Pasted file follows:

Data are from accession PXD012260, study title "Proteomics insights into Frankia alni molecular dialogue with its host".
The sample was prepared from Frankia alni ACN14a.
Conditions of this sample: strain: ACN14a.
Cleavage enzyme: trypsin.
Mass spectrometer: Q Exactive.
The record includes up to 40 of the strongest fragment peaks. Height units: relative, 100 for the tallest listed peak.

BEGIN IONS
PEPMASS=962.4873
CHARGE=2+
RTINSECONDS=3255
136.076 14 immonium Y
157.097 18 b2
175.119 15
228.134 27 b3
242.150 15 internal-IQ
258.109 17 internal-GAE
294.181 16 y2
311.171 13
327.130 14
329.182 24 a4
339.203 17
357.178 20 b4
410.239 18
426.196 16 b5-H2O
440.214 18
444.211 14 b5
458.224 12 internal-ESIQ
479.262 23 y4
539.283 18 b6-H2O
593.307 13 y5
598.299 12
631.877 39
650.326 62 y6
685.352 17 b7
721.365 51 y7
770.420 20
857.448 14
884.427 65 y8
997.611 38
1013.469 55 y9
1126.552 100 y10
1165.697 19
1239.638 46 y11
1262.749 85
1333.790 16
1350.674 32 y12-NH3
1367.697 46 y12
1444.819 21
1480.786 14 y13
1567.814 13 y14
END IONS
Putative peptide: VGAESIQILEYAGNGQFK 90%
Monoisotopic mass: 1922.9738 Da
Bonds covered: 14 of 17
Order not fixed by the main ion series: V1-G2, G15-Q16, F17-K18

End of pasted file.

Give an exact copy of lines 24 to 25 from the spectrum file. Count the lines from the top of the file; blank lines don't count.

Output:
426.196 16 b5-H2O
440.214 18